INDIANAPOLIS — Northwest Indiana residents still shooting off fireworks likely are doing so in violation of a municipal ordinance.
Nearly every city and town throughout the Region since 2007 has banned the use of fireworks in their community year-round, except for the 12 days of the year that state law dictates all legal consumer fireworks must be permitted during certain hours.
Those are Independence Day, between 10 a.m. and midnight; the five days before (June 29-July 3) and the five days after (July 5-9) Independence Day, between 5 p.m. and two hours past sunset; and between 10 a.m. on New Year's Eve and 1 a.m. on Jan. 1.
Individuals in Northwest Indiana using fireworks outside of those days and hours — and caught by local police — may face a hefty fine ranging from $100 to $500 for a first violation, and up to $2,500 for subsequent violations, depending on where they live.
In addition, illegal fireworks use that causes property damage is a Class A misdemeanor, punishable by up to one year in county jail and a maximum $5,000 fine.
Illegal fireworks use that causes serious bodily injury or death is a felony with a potential punishment of up to six years in state prison and a $10,000 fine, according to the Indiana Code.
The day and hour restrictions do not apply to organized fireworks displays authorized by local governments.
Fireworks legalized 12 years ago
Consumer fireworks officially were illegal to use in Indiana prior to 2006.
However, fireworks still could be sold in the state so long as Hoosiers, typically with a wink and a nod, told the retailer that the fireworks would be taken to another state within five days and only ignited outside of Indiana's borders, or used at designated in-state sites.
Those restrictions rarely were enforced and often were mocked alongside the recently ended ban on Sunday retail alcohol sales, and the continuing limitations on cold beer sales, as examples of illogical Indiana statutes.
Republican Gov. Mitch Daniels decided to end the charade by backing a measure to legalize fireworks in the state in exchange for tacking a 5 percent "public safety fee" on top of the 7 percent sales tax on fireworks, with the safety fee revenue earmarked for firefighter training and disaster relief.
House Enrolled Act 1099 was approved by the Republican-controlled Indiana Senate, 34-16, and the Republican-controlled House, 59-35. Daniels signed it into law March 27, 2006.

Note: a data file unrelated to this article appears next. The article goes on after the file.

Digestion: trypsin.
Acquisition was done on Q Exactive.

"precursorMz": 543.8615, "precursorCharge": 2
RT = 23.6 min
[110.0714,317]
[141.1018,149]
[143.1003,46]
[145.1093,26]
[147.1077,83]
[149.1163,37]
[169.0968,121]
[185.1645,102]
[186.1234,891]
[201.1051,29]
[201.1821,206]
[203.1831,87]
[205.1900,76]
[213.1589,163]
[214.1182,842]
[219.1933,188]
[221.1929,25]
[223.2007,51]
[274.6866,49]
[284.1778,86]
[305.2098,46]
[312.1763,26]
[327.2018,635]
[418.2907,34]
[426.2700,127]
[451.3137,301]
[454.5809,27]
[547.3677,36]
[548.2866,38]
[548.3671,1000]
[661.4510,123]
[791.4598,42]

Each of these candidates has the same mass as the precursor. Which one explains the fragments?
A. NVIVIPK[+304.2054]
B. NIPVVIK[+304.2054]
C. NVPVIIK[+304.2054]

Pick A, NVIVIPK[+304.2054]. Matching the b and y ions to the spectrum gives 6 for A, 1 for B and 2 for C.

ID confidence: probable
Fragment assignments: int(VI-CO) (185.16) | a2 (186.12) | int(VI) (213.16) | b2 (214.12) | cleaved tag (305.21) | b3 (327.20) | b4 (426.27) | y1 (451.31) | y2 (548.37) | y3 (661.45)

State Rep. Charlie Brown, D-Gary, fought to stop the measure, and hoped to ban fireworks from Indiana entirely, due to the hundreds of injuries they cause each year and the annoyance of having to hear fireworks going off all the time.
"They go on and on and on," Brown said. "It's unfair to people that have to work, and out here on the lakefront that sound just travels for miles."
But Brown said Monday that back in 2006, many fireworks opponents came to support legalization because they wanted, like the governor, to fund a statewide firefighter training academy, and the public safety fee was an easy tax to impose on a product that already is equivalent to lighting one's money on fire.
The public safety fee brought in $2.7 million during the 2018 state budget year that ended June 30, according to the Indiana Department of Revenue.
Under state law, the first $2 million collected went to the Department of Homeland Security for public safety training, and the remainder was deposited in the state's disaster relief fund.
State lawmakers in recent years have proposed reducing the number of days that municipalities are required to allow fireworks to four: July 3 to July 5, and New Year's Eve.
However, that legislation never has received even a committee hearing in either the House or Senate.
Hoosiers living in communities that have not adopted an ordinance restricting fireworks use to certain days or hours are permitted to blow off fireworks from 9 a.m. to 11 p.m., or midnight on holidays, every day of the year.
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